Photo: United Feature Syndicate/Apple

Ed. Note: It’s the Great Pumpkin, Charlie Brown airs exclusively on AppleTV+, a free window from 10/21 thru 10/22 is being offered to non-subscribers.

As you prepare for your Halloween tradition of watching “It’s the Great Pumpkin, Charlie Brown,” let’s dive deeper into some trivia surrounding this timeless classic.

Mystery Candy Deliveries
After the first airing of the special in 1966, viewers, empathizing with Charlie Brown’s rock-filled Halloween haul, began sending candy to Charles Schulz’s studio.

Lucy’s Football Prank
In the special, Lucy teases Charlie Brown with her infamous football prank. Surprisingly, this was the very first time TV audiences witnessed this iconic trick. In the original comic strip, it was Violet, not Lucy, who pulled the prank back in 1951.

The ‘Sparky’ Connection
Charles M. Schulz, the creator of Peanuts, was affectionately known as “Sparky” for a significant part of his life. The nickname was bestowed by his uncle in reference to a horse named Spark Plug from the “Barney Google” comic strip.

Sponsors and the Coke “Bug
In the early days, production costs for Charlie Brown specials were sponsored by Coca-Cola and Dolly Madison snack cakes. The beginning and end of the broadcast featured these brands. The famous Coca-Cola “bug” adorned the specials for several years before eventually fading away.

CBS’s Salty Reaction
CBS, which had been home to Charlie Brown for decades, lost the rights to three holiday Peanuts specials in 2000. Despite being given the chance to make the first offer, ABC ultimately secured the rights. This move didn’t sit well with CBS executives, who felt they were losing a cherished tradition and loyalty over a few more dollars.

The Mystery of the Great Pumpkin
Schulz’s creation of the Great Pumpkin sparked curiosity among scholars. Many wondered if the legend was based on something real. Schulz received letters from academics inquiring about the origins of the Great Pumpkin story. He playfully suggested they consult Linus for the answers.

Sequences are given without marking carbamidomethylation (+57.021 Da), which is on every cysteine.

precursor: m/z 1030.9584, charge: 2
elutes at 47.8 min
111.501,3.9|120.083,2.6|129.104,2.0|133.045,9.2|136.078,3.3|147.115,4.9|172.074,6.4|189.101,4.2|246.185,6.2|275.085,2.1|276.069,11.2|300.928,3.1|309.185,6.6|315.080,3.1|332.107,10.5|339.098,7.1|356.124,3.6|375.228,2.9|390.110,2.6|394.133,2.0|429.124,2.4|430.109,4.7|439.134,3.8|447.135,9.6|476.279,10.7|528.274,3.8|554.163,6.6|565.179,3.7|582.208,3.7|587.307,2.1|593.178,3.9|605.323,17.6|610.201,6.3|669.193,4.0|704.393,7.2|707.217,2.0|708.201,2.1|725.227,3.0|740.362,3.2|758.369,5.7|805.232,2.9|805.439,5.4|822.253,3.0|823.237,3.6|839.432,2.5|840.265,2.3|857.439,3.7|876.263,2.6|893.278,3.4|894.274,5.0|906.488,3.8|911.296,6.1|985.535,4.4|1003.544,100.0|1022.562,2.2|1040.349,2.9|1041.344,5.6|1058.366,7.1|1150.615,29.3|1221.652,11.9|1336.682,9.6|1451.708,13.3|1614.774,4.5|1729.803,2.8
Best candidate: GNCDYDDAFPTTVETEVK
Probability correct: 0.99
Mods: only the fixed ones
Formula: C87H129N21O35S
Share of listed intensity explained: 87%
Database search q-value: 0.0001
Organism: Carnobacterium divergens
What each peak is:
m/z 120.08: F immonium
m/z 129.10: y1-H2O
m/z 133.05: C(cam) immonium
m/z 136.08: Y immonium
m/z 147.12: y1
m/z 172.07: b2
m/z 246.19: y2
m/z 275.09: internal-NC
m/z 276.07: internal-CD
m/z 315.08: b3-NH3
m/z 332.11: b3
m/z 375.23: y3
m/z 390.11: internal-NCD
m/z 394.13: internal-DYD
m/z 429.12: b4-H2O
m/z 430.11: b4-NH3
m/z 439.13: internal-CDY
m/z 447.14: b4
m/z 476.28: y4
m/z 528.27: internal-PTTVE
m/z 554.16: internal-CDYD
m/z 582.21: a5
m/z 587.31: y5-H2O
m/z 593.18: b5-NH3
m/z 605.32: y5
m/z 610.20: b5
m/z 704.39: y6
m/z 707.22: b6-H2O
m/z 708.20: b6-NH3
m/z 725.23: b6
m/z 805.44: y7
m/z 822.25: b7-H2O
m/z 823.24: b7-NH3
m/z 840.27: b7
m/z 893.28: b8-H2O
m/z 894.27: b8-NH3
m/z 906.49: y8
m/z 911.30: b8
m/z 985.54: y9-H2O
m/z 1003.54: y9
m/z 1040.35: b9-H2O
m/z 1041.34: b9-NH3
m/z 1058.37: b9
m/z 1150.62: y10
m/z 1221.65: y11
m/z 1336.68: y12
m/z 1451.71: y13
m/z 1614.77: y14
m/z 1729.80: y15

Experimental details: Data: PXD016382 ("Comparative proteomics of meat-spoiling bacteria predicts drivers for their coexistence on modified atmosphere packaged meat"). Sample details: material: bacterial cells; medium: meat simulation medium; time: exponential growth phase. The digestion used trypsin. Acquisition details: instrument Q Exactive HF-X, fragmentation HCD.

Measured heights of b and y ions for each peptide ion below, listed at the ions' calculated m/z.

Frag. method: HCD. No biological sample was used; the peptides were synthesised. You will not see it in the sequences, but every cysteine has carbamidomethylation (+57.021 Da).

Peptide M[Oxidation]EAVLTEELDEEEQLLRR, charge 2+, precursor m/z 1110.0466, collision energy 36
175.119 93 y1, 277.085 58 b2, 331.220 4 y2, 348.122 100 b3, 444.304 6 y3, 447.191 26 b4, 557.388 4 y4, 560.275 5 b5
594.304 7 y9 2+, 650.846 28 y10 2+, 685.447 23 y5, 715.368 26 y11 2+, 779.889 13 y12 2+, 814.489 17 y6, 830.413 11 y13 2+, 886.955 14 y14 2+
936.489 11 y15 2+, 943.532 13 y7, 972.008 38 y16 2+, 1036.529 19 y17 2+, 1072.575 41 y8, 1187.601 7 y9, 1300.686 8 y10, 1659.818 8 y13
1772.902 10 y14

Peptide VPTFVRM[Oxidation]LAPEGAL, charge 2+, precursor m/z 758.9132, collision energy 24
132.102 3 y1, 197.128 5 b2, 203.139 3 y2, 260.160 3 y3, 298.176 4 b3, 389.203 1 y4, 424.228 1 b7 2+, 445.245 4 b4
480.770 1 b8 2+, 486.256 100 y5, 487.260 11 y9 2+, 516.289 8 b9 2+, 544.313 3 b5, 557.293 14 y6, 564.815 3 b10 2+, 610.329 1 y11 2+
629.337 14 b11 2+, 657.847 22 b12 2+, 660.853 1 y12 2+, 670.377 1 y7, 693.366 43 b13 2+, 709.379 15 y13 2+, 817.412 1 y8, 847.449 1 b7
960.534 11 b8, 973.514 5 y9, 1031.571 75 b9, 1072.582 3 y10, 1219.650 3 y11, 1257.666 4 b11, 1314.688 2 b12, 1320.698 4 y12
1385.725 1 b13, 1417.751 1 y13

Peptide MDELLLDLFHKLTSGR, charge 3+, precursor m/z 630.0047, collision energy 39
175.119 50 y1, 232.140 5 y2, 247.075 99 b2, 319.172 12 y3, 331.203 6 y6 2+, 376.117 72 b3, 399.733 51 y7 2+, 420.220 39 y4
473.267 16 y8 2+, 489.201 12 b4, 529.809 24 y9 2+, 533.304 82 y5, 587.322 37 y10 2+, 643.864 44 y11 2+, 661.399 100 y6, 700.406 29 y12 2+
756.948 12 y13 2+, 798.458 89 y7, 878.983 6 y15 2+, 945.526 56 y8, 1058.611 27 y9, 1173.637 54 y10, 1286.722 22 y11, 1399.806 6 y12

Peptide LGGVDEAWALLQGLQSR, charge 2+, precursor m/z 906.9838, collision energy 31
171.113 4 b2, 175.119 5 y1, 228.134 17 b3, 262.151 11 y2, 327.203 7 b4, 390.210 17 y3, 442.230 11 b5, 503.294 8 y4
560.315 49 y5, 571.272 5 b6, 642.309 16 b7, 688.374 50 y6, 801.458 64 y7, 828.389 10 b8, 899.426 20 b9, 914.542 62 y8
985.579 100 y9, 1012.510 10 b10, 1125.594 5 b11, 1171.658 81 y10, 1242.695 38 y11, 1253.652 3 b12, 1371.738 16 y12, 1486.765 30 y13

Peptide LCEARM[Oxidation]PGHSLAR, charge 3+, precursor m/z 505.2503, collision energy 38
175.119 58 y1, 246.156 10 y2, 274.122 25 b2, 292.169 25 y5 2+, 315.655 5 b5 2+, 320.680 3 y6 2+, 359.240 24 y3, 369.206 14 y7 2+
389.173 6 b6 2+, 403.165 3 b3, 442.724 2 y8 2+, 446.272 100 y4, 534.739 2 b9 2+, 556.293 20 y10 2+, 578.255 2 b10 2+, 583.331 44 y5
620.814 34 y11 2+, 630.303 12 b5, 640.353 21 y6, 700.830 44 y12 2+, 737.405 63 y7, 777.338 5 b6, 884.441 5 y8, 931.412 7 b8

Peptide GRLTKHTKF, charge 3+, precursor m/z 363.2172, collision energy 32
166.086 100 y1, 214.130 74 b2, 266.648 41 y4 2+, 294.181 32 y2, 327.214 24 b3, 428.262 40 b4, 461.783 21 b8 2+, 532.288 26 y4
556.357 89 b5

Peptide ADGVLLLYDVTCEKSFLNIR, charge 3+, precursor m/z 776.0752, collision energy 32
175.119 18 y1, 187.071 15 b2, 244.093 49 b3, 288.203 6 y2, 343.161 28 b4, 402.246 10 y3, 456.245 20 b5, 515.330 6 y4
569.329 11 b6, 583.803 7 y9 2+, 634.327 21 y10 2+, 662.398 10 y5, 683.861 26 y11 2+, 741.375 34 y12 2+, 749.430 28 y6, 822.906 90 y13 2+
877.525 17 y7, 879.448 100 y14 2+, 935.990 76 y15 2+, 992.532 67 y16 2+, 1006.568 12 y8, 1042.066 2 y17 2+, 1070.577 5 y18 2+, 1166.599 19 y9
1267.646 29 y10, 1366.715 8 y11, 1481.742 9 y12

A Secret Santa Twist:
“It’s the Great Pumpkin, Charlie Brown” has a hidden connection to Santa Claus. Schulz originally conceived the Great Pumpkin saga as a metaphor for the hope and occasional disappointment associated with Saint Nick. He wanted to address the fact that not all families could afford abundant gifts during the holidays, and the Great Pumpkin served as a satirical take on Santa Claus. When Linus’s Great Pumpkin doesn’t appear, it mirrors the disappointment felt when Santa doesn’t deliver as expected.

Naked Composer’s Misadventure:
The jazzy scores in the early Peanuts specials were composed by Vince Guaraldi. While working on “The Great Pumpkin Waltz,” Guaraldi decided to take a quick shower. However, he emerged to strange noises outside. Investigating the commotion, he found himself locked out—completely naked. He attempted to climb a ladder to a second-floor window when the police spotted him. With humor, Guaraldi exclaimed, “Don’t shoot, I’m the Great Pumpkin.”

A Toothache Saved the Day:
The voice of Sally, Kathy Steinberg, was only four years old when she first portrayed the character in “A Charlie Brown Christmas.” However, there was a little hiccup. She had a loose tooth, and they feared it might affect her voiceover. Rushing to complete her lines, they succeeded just in the nick of time. The day after finishing, her tooth fell out, ensuring a lisp didn’t spoil her performance.

As you relish “It’s the Great Pumpkin, Charlie Brown” this Halloween, these trivia nuggets will deepen your appreciation of this beloved classic. Enjoy the magic and nostalgia of this special tradition! 🎃🍬